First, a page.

Before We Were Wicked by Eric Jerome Dickey

Before We Were Wicked

Eric Jerome Dickey

Passion, infidelity, and raw emotion combine in Eric Jerome Dickey’s poignant, erotic portrait of a relationship: the rise, the fall, and the scars–and desire–that never fade.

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New York Times bestselling author Eric Jerome Dickey reveals how one chance meeting can change everything in this engrossing, sexy tale of star-crossed lust.

They say the love of money is the root of all evil, but for Ken Swift, it's the love of a woman.

Ken is twenty-one, hurting people for cash to try to pay his way through college, when he lays eyes on Jimi Lee, the woman who will change the course of his entire life. What's meant to be a one-night stand with the Harvard-bound beauty turns into an explosion of sexual chemistry that neither can quit. And when Jimi Lee becomes pregnant, their two very different worlds collide in ways they never could have anticipated.

Passion, infidelity, and raw emotion combine in Eric Jerome Dickey's poignant, erotic portrait of a relationship: the rise, the fall, and the scars--and desire--that never fade.

Advance Galley Reviews

There's a solid story about a person's character and how life can take a sudden turn and learning to live with it somewhere inside this book but it lost me with two things: 1. The writing during the sex scenes - particularly the talking between characters - sometimes came out sounding like something ridiculous a sitcom or SNL would come up with to make fun of someone who has no idea what to say during sex. For each their own, but it just made me roll my eyes and lose all hope for the book. 2. Characters that made me want to knock their heads together and just separate them for the good of them and my reading pleasure. On the one hand, I really liked how the main character is represented. Ken Swift reads like a real person and, even with the not exactly legal or innocent job, seems like an incredible standup guy. He's good and takes responsibility and always does his best to provide for his family and respects his wife even when she certainly doesn't deserve it. On the other hand, I could not stand Jimi Lee at all. From the very beginning, she's the spoiled "good girl" who wants to do "bad" things and finds a person to obsess over as her fix and then blames everything on after things obviously go bad. This is an excellent example of a toxic relationship that only gets exacerbated by a clash of cultures and a lack of communication. I kept wanting Ken to just walk away, but the man is too unfortunately honorable. But seriously though, Jimi Lee starts out with few (if any) redeeming qualities and only goes downhill from there. There are some good moments and talking points interspersed in between all the bad and it made me really think about a couple of things, so I didn't find it a total loss. It's just not something I would go out of my way to recommend.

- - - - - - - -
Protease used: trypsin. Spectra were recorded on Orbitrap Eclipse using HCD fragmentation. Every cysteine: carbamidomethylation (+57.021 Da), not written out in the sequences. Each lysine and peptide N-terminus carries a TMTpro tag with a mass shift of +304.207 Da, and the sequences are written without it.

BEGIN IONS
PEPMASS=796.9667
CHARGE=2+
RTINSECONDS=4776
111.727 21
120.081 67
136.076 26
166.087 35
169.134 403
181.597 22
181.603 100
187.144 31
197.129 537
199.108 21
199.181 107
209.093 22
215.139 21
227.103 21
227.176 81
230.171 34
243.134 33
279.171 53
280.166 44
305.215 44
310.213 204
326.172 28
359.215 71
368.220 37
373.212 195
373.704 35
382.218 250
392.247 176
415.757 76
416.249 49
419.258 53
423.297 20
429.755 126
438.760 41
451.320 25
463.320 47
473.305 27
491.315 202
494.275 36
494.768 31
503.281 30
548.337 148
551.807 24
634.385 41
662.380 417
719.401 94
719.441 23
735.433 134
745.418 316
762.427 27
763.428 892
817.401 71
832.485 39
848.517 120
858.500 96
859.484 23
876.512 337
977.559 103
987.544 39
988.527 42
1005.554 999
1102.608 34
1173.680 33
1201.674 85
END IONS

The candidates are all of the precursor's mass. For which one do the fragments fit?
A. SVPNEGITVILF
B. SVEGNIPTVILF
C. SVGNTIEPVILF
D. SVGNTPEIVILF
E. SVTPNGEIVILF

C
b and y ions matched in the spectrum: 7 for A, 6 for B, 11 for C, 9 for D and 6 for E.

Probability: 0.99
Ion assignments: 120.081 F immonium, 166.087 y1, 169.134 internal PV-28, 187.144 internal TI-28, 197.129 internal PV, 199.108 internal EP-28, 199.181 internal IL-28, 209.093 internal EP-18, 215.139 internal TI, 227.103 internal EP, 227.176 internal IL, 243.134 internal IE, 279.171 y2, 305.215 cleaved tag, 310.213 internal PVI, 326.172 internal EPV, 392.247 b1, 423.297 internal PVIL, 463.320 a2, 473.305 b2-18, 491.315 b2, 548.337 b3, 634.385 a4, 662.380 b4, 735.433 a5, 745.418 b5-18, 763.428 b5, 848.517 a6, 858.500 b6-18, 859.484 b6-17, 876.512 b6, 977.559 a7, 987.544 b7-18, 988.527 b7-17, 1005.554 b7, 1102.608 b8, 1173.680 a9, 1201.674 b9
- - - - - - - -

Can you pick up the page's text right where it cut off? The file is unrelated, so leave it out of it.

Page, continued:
Quite an interesting read. I got through it in under two days; give that it takes me on average; one week to complete a book.The book caught my attention and kept it till the end...and I wanted more. The storyline was easy to follow without any ambiguities. I could easily relate to the social issues raised in the book. A good read overall.

I am a writer myself, which makes critiques for us more complicated. The title really grabs you in, as well as the book cover. The story itself is great. The characters are formed well. There is a good back story and sexual chemistry which spices things up. I would read this again in paperback.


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